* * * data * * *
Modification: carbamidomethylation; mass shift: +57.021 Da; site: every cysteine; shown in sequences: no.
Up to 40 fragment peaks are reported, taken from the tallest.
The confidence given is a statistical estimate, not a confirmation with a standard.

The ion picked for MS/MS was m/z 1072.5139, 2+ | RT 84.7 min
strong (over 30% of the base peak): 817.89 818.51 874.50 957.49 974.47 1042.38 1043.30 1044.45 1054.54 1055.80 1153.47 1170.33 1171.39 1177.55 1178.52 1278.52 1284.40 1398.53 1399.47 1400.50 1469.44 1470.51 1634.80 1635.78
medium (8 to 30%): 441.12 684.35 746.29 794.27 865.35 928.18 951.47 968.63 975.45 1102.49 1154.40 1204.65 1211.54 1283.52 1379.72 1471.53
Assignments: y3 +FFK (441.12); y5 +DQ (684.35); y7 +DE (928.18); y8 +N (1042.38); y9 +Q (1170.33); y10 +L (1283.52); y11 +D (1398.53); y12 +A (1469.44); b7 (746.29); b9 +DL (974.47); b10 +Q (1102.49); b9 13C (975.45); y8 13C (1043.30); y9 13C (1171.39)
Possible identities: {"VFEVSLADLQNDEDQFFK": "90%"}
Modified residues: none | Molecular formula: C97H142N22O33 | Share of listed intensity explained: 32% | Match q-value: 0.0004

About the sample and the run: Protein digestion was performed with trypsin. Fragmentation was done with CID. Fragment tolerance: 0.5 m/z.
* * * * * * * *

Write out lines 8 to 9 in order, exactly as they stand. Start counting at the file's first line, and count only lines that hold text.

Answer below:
Possible identities: {"VFEVSLADLQNDEDQFFK": "90%"}
Modified residues: none | Molecular formula: C97H142N22O33 | Share of listed intensity explained: 32% | Match q-value: 0.0004